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Dr Naomi Foyle reads to thousands at Iraqi festival celebrating revival of nation

Dr Naomi Foyle reads to thousands at Iraqi festival celebrating revival of nation

Poet, novelist, and University of Chichester lecturer Dr Naomi Foyle experienced a vibrant taste of Iraqi hospitality when she read to an audience of 2,000 poetry lovers at the Babylon Festival for International Cultures and Arts.

The week-long festival is held in Babil, Iraq, the ancient ruins of Babylon, near the modern city of Hillah, 100 km south of Baghdad. The festival, established by dictator Saddam Hussein, was originally a propagandist event intended to glorify the dictator’s might and was discontinued after his fall.

Initiated in 2012 by national figure Dr Ali Al-Shalah, the new festival celebrates Iraq’s ancient role as the cradle of civilisation, its enduring cultural and intellectual wealth, and its hopes for a peaceful, inclusive future. Events this year included a fashion show based on the cultures of ancient Sumer and Babylon, readings by poets and writers from Europe, Syria, Egypt, Iran, and Iraq, concerts on traditional instruments, a comedy act, films shown in a cinema in Hillah, and a talk on Babylonian history.

Dr Foyle had the honour of helping to launch the festival, at the opening night, in the amphitheatre. She also read her work at a later poetry event held in an ancient NIN MAH Mother Goddess temple, with translations provided by festival translator Ammar Al-Shalah, and Cairo-based Raphael Cohen and Ahmed Taha, who worked on A Blade of Grass: New Palestinian Poetry, a book which Naomi edited last year with the help of a University of Chichester Research Development Award.

Dr Foyle had the honour of helping to launch the festival

She said: “Being deeply involved in Arabic poetry, basing my science fiction series in a parallel Mesopotamia, and having learned much about Iraq from my Chichester colleague Visiting Fellow Waleed Al-Bazoon, I was thrilled to attend the Babylon Festival.

“I have returned home uplifted by the sense that, after decades of war, occupation, looting, and terrorist attacks, Iraqis are drawing on their ancient heritage to reclaim and reinvigorate their modern identity. I very much hope that UNESCO will support the Festival Foundation in their quest to put Babylon back where it belongs: at the heart of our collective heritage.”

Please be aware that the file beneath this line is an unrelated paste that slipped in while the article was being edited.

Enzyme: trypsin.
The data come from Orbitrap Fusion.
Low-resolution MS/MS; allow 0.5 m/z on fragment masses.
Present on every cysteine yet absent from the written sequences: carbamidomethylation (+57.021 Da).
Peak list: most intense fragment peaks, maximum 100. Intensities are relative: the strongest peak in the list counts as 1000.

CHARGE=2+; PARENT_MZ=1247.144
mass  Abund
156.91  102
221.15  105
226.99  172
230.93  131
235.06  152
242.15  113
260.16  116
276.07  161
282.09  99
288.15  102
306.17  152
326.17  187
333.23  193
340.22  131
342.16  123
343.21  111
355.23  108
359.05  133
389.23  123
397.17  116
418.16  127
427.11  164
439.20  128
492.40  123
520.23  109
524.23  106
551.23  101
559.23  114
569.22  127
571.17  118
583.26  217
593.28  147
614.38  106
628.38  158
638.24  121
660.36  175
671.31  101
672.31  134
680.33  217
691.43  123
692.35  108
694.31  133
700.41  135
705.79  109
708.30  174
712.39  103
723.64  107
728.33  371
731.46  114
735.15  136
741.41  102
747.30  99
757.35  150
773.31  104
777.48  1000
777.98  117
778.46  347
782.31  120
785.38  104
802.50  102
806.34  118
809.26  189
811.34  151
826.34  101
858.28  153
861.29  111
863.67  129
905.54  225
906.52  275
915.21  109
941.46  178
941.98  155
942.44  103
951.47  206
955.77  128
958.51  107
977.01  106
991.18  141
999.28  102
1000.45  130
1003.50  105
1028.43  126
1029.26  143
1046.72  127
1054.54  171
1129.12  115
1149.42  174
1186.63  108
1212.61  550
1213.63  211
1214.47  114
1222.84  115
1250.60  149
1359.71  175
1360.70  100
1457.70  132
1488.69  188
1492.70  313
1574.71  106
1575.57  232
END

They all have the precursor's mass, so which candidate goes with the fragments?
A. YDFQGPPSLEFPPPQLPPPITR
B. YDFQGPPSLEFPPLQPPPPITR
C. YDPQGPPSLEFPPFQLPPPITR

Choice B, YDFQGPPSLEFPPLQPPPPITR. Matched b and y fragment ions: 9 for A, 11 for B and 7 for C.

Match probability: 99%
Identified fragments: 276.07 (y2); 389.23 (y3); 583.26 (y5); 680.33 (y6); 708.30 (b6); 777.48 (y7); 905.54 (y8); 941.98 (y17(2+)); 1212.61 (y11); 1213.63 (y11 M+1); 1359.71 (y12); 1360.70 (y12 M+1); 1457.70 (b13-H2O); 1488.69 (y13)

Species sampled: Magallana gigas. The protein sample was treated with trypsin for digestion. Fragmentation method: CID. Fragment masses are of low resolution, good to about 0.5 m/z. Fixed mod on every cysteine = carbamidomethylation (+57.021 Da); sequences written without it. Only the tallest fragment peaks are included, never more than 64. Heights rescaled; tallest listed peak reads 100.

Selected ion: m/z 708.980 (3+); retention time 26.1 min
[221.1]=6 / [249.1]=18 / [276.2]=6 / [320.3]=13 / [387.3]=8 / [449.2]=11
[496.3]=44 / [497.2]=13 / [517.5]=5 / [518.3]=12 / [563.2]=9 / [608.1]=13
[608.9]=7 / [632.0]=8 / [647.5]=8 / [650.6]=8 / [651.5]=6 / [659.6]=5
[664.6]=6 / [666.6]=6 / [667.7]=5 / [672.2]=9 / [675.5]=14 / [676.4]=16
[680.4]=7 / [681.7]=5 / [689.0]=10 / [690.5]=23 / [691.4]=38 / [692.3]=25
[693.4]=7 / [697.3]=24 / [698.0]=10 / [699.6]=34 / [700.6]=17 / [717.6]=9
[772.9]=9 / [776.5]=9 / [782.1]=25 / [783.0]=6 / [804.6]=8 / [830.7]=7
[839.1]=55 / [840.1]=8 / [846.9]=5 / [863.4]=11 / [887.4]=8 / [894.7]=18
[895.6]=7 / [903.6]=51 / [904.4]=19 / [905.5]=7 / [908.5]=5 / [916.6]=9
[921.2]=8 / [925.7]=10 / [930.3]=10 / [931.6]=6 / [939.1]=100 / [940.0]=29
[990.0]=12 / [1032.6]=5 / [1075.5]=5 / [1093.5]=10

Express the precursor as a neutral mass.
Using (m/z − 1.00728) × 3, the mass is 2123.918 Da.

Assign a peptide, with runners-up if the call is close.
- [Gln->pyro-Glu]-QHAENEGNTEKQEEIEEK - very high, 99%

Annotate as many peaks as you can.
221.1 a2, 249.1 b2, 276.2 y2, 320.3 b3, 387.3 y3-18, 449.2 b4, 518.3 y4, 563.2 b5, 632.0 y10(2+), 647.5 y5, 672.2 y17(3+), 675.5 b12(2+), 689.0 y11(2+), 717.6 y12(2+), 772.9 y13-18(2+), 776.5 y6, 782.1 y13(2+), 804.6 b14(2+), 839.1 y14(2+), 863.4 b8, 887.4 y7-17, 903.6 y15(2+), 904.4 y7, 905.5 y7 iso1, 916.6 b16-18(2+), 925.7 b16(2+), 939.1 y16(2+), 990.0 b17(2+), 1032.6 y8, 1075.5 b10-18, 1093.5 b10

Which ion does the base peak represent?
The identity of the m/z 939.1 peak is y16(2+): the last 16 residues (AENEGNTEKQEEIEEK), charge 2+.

The Festival Foundation aims to persuade UNESCO to grant Babylon the World Heritage Status that has not yet been possible because of damage sustained to the site.

The week-long festival is held in Babil, Iraq, the ancient ruins of Babylon

Dr Foyle added: “Saddam literally overshadowed and put his stamp on Babylon, building a hill fort palace above it, while in the site itself, using bricks engraved with his name, he erected, often right on top of the ancient stones, modern replicas of Ishtar’s Gate, Nebuchadnezzar’s palace and the amphitheatre. Later, during the US and UK invasion of 2003, American tanks drove down an ancient procession way, damaging it, and shooting at walls.”

Higher committee member and archeo-musicologist Richard Dumbrill added: “Damage has been sustained to a small percentage of the site. Much of Babylon remains unexcavated, and with UNESCO support could become again a centre of archaeological activity and immense touristic interest.”

Naomi Foyle's next trip to the Arabic speaking world is planned for late July, when she will visit Palestine for the Jerusalem and Ramallah launches of A Blade of Grass. She will be travelling with Rachel Searle, director of Blake Fest (Bognor Regis), with whom she is planning a Jerusalem-themed event for this year's festival. The launches will feature locally-based poets Marwan Makhoul and Maya Abu Alhayyat and Jerusalemite-Londoner Mustafa Abu Sneineh. Dr Foyle is currently running a crowdfunding campaign to raise money to also bring New York City-based anthology contributor Farid Bitar over to read at the launches, a poet returning to his homeland for the first time in over a decade. 

To find out more on A Blade of Grass: New Palestinian Poetry visit Alternatively for more about Dr Naomi Foyle and her research at the University of Chichester go to or